(It’s worth noting a few “runners up” in the collision of Iowa and film, because 2018 has been huge in that area. In March, sports biopic The Miracle Season, starring Helen Hunt as Iowa City West High coach Kathy Bresnahan, premiered, telling the tragic and inspiring story of Caroline “Line” Found and the 2011 West High volleyball team. And University of Iowa grads had a phenomenal box office run: Joe Russo (’92) co-directed Avengers: Infinity War, Diablo Cody (’00) wrote and produced Tully and screenwriters Scott Beck and Bryan Woods (both ’07) hit big with A Quiet Place, one of American Film Institute’s top 10 films of 2018.)

 
Little Village‘s review of Saving Brinton

 

John D’Agata gets the Broadway treatment

The play based on John D’Agata’s ‘Lifespan of a Fact’ has been well-received on the New York scene. — video still

Coming back full circle to both Broadway and the Potterverse, the original Boy Who Lived himself, Daniel Radcliffe, is currently starring at Studio 54 in Lifespan of a Fact, a play by Jeremy Kareken, David Murrell and Gordon Farrell that’s based on the book by University of Iowa professor John D’Agata, director of the UI’s renowned Nonfiction Writing Program, and his fact checker, Jim Fingal.

The story focuses on the tribulations of a young fact checker (Fingal, played by Radcliffe) tasked with examining the tricky work of an essayist who doesn’t quite fit the standard mold (D’Agata, portrayed onstage by Bobby Cannavale). It explores the essential delicate balance between fact and truth in the genre of creative nonfiction.

The Hollywood Reporter raves about the play. “At the first press performance of the crackerjack new Broadway play The Lifespan of a Fact, the laughs seemed especially explosive from copy editors in the audience, along with every writer who has ever dealt with that endangered species,” David Rooney writes. “But the spry humor, rippling tension and provocative reflections of this ingenious adaptation of the sui generis book of the same name will by no means speak exclusively to those of us who make our livings as members of the fourth estate.”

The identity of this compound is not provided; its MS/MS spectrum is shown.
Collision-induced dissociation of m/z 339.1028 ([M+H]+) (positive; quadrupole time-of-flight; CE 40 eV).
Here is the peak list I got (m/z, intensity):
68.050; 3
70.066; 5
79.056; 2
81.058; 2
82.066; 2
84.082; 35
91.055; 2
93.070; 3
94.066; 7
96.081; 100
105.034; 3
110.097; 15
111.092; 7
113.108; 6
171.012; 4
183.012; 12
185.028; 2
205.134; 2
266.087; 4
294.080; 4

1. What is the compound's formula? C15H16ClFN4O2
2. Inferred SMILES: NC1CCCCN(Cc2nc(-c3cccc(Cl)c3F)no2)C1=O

For Sara Holdren at Vulture, the play spawned some philosophical ponderings: “At times, watching The Lifespan of a Fact can feel a bit trippy: There are already so many layers built into the story’s content and background where what’s verifiable rubs up against what’s experiential, speculative, or creative — and now the whole thing is inside yet another box, the necessarily fictionalizing container of theater … I’ve long believed in the [Werner] Herzogian ideal, but as Radcliffe and Cannavale went for each other’s throats, I felt a little queasy, and I wondered: What becomes of the Herzogs and D’Agatas of this world when we’re living under a government that has co-opted and poisoned the spinning of fictions, peddling toxic sludge with their own righteous claims to possession of the deeper truth?”

 

And next year?

It’s exciting to wonder where 2019 will take Iowans nationally. Iowa Citians are already pre-ordering a book of essays from writer, musician and Englert Theatre executive director Andre Perry that’s sure to get some attention.

The arts scene in Iowa is one of phenomenal diversity and skill, both the bits that get national coverage and the spectacular work that slides under the radar that we get to keep for our very own. It’s an honor to shine a light on it.